Repenting of Religion: Turning from Judgement to the Love of God

More and more frequently I am encountering believers who are no longer inclined to call themselves Christians when attempting to share their faith in Christ with others. It seems on the surface to be a strange development but one that, upon closer examination, actually seems to have great merit. The term 'Christian' has become a muddied and an emotionally charged word that has all kinds of unintended associations for non-believers that can actually make communicating the love of God with them even more difficult than it should be.
 
I was once advised to avoid the use of the word 'Christian' while travelling in the Middle East, but to consider using the word 'believer' or 'follower of Jesus' instead. It was very good advice. As I met and related to Muslim people I was able to visibly see the positively changed perceptions towards me when I informed them that I was a believer and follower of Jesus. The Qur'an actually teaches Muslims to treat followers of Jesus with great respect.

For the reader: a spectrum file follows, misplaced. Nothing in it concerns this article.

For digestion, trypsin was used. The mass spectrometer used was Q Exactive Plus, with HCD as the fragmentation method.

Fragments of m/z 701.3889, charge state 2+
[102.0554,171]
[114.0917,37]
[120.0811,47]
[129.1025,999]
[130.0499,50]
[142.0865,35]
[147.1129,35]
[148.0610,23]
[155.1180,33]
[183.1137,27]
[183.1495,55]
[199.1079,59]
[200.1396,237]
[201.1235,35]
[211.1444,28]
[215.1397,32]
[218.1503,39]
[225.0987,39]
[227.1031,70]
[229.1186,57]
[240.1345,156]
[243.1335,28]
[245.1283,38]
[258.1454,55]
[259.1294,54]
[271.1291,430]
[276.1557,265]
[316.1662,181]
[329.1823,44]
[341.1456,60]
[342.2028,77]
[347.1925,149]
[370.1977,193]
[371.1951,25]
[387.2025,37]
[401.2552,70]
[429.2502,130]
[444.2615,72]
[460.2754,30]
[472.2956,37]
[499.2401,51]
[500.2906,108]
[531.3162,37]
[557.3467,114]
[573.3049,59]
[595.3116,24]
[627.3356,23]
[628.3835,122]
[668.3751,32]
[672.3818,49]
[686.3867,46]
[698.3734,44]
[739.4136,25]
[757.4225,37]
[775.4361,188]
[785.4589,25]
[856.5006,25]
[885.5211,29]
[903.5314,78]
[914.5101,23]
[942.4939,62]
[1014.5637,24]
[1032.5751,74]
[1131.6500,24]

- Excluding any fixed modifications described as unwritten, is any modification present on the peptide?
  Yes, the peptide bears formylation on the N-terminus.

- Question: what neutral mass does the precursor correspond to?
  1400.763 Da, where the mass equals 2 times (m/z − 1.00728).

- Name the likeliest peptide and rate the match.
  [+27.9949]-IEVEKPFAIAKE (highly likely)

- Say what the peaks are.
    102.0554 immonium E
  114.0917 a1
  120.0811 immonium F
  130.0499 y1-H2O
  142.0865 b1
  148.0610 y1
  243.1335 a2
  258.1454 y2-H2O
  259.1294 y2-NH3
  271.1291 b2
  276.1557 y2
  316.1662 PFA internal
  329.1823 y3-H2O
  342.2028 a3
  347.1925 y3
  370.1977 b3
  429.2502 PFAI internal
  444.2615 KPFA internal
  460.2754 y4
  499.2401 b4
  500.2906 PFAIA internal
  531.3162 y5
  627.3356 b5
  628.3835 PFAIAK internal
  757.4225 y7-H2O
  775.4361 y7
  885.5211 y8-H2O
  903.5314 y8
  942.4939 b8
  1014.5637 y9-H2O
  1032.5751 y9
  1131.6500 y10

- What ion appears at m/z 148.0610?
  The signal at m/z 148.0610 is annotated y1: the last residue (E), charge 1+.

You see, in the Muslim world, the term 'Christian' is often equated with historical memories of the Crusades or American foreign policy or perhaps more surprisingly, the kind of immoral lifestyles that are promoted by Hollywood. To many Muslims today the term 'Christian' does not mean 'follower of Jesus' at all. To them everything western is 'Christian' in the same way that many people in the West see everything from the Middle East as having it's foundation in Muslim faith. So if we want to speak about Christ and actually be understood, we need to adapt our language to fit the understanding of the people we are talking to.